Trees tell of past climates: but are they speaking less clearly today?

K. R. Briffa, F. H Schweingruber, P. D. Jones, T. J. Osborn, I. C. Harris, S. G. Shiyatov, E. A. Vaganov, H. Grudd

Abstract

The annual growth of trees, as represented by a variety of ring–width, densitometric, or chemical parameters, represents a combined record of different environmental forcings, one of which is climate. Along with climate, relatively large–scale positive growth influences such as hypothesized ‘fertilizationrsquo; due to increased levels of atmospheric carbon dioxide or various nitrogenous compounds, or possibly deleterious effects of ‘acid rain’ or increased ultra–violet radiation, might all be expected to exert some influence on recent tree growth rates. Inferring the details of past climate variability from tree–ring data remains a largely empirical exercise, but one that goes hand–in–hand with the development of techniques that seek to identify and isolate the confounding influence of local and larger–scale non–climatic factors.

By judicious sampling, and the use of rigorous statistical procedures, dendroclimatology has provided unique insight into the nature of past climate variability, but most significantly at interannual, decadal, and centennial timescales. Here, examples are shown that illustrate the reconstruction of annually resolved patterns of past summer temperature around the Northern Hemisphere, as well as some more localized reconstructions, but ones which span 1000 years or more. These data provide the means of exploring the possible role of different climate forcings; for example, they provide evidence of the large–scale effects of explosive volcanic eruptions on regional and hemispheric temperatures during the last 400 years.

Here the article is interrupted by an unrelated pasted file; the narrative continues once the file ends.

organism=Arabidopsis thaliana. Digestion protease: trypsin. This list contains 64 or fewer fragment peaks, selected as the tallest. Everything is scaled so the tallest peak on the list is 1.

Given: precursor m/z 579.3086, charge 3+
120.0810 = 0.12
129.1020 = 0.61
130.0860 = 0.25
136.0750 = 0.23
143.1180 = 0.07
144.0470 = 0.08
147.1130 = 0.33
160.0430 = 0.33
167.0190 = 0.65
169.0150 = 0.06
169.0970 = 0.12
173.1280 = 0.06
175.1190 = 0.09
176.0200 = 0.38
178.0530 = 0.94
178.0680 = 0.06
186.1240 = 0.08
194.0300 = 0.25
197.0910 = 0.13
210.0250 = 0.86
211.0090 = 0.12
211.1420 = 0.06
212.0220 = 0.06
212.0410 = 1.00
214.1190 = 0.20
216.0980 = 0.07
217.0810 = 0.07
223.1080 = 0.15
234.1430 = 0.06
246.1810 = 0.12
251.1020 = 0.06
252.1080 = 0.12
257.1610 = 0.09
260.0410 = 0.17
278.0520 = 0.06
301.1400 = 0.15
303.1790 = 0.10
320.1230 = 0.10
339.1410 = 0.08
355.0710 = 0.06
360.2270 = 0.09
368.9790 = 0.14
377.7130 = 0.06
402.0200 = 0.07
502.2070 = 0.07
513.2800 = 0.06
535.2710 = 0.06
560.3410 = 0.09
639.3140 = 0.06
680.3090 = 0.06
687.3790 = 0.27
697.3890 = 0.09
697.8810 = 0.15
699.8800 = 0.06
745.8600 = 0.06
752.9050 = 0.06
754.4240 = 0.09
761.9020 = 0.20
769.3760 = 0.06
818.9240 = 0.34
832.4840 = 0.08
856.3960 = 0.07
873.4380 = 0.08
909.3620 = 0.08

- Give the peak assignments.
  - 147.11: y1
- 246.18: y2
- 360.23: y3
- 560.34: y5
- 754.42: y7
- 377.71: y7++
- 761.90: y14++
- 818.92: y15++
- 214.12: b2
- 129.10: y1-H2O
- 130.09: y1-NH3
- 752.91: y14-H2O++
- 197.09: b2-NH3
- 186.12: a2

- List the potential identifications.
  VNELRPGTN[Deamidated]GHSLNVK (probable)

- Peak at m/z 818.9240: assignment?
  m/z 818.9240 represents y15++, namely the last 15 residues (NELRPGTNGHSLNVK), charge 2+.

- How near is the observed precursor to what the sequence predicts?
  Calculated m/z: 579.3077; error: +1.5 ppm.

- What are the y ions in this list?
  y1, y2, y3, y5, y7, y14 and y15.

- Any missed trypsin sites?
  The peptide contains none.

However, a dramatic change in the sensitivity of hemispheric tree–growth to temperature forcing has become apparent during recent decades, and there is additional evidence of major tree–growth (and hence, probably, ecosystem biomass) increases in the northern boreal forests, most clearly over the last century. These possibly anthropogenically related changes in the ecology of tree growth have important implications for modelling future atmospheric CO2 concentrations. Also, where dendroclimatology is concerned to reconstruct longer (increasingly above centennial) temperature histories, such alterations of ‘normal’ (pre–industrial) tree–growth rates and climate–growth relationships must be accounted for in our attempts to translate the evidence of past tree growth changes.